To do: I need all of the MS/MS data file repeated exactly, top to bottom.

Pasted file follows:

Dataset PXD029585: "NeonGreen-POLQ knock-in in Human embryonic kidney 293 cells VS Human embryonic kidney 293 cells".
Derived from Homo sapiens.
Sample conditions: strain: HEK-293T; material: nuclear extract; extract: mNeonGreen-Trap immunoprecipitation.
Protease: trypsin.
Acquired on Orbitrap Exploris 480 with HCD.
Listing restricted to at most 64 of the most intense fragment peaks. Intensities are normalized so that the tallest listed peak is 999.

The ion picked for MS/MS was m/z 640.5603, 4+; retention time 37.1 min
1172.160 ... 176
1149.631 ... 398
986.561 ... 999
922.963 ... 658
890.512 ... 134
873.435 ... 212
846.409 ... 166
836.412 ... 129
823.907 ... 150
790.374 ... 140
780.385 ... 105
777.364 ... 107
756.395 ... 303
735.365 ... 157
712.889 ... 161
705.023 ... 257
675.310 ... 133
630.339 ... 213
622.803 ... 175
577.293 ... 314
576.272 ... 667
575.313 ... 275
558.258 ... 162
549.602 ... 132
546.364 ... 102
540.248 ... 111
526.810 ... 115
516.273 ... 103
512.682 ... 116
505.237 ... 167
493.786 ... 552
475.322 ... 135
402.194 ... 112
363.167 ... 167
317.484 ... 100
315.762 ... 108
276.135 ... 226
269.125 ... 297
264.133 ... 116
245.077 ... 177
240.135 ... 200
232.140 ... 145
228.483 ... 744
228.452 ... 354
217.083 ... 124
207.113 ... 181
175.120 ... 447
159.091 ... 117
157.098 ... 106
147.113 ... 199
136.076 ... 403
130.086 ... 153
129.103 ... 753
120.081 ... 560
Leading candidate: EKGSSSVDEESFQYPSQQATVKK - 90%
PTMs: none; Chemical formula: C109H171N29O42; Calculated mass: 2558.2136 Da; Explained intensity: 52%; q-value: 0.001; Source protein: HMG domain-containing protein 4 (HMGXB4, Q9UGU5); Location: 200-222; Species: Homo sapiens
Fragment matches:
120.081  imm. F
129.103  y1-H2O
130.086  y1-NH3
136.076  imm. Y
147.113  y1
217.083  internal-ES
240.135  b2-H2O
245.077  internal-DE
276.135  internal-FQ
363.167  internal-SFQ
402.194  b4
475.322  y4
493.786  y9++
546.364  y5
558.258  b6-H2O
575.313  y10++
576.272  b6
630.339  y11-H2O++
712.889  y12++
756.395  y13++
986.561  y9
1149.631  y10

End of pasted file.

Dataset PXD029585: "NeonGreen-POLQ knock-in in Human embryonic kidney 293 cells VS Human embryonic kidney 293 cells".
Derived from Homo sapiens.
Sample conditions: strain: HEK-293T; material: nuclear extract; extract: mNeonGreen-Trap immunoprecipitation.
Protease: trypsin.
Acquired on Orbitrap Exploris 480 with HCD.
Listing restricted to at most 64 of the most intense fragment peaks. Intensities are normalized so that the tallest listed peak is 999.

The ion picked for MS/MS was m/z 640.5603, 4+; retention time 37.1 min
1172.160 ... 176
1149.631 ... 398
986.561 ... 999
922.963 ... 658
890.512 ... 134
873.435 ... 212
846.409 ... 166
836.412 ... 129
823.907 ... 150
790.374 ... 140
780.385 ... 105
777.364 ... 107
756.395 ... 303
735.365 ... 157
712.889 ... 161
705.023 ... 257
675.310 ... 133
630.339 ... 213
622.803 ... 175
577.293 ... 314
576.272 ... 667
575.313 ... 275
558.258 ... 162
549.602 ... 132
546.364 ... 102
540.248 ... 111
526.810 ... 115
516.273 ... 103
512.682 ... 116
505.237 ... 167
493.786 ... 552
475.322 ... 135
402.194 ... 112
363.167 ... 167
317.484 ... 100
315.762 ... 108
276.135 ... 226
269.125 ... 297
264.133 ... 116
245.077 ... 177
240.135 ... 200
232.140 ... 145
228.483 ... 744
228.452 ... 354
217.083 ... 124
207.113 ... 181
175.120 ... 447
159.091 ... 117
157.098 ... 106
147.113 ... 199
136.076 ... 403
130.086 ... 153
129.103 ... 753
120.081 ... 560
Leading candidate: EKGSSSVDEESFQYPSQQATVKK - 90%
PTMs: none; Chemical formula: C109H171N29O42; Calculated mass: 2558.2136 Da; Explained intensity: 52%; q-value: 0.001; Source protein: HMG domain-containing protein 4 (HMGXB4, Q9UGU5); Location: 200-222; Species: Homo sapiens
Fragment matches:
120.081  imm. F
129.103  y1-H2O
130.086  y1-NH3
136.076  imm. Y
147.113  y1
217.083  internal-ES
240.135  b2-H2O
245.077  internal-DE
276.135  internal-FQ
363.167  internal-SFQ
402.194  b4
475.322  y4
493.786  y9++
546.364  y5
558.258  b6-H2O
575.313  y10++
576.272  b6
630.339  y11-H2O++
712.889  y12++
756.395  y13++
986.561  y9
1149.631  y10